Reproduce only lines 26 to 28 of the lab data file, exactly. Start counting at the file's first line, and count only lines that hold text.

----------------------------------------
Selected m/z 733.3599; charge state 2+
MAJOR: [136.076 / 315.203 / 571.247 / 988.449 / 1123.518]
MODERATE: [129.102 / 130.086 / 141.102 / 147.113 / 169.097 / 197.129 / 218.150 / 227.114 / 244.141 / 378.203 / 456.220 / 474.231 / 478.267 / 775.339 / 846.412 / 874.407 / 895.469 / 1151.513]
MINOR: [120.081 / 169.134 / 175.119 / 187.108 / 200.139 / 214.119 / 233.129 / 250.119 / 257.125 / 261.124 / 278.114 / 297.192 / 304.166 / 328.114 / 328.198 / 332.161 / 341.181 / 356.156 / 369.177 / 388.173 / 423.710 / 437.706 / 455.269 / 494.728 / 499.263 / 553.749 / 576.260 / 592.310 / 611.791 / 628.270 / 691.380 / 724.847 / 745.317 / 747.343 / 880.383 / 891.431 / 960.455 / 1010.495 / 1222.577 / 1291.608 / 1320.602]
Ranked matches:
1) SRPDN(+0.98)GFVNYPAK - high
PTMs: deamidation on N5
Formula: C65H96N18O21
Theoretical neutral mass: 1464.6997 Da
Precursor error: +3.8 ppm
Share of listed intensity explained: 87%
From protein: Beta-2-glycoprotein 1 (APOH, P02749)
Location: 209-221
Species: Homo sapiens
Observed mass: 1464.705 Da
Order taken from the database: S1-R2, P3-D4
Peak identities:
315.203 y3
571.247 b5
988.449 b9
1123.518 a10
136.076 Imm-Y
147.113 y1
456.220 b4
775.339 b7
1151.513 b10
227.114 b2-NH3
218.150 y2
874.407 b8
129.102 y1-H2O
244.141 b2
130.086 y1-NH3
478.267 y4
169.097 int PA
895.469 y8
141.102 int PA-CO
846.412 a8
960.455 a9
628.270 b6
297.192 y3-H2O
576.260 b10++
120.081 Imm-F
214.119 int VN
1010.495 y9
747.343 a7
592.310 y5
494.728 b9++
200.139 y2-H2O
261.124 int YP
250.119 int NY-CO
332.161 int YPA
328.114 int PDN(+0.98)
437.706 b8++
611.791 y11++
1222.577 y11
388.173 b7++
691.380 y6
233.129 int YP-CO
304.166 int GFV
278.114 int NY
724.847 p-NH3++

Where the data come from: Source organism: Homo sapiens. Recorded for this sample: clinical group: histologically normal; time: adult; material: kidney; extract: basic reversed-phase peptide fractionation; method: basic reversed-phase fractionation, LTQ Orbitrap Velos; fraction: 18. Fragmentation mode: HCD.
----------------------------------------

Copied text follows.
1151.513 b10
227.114 b2-NH3
218.150 y2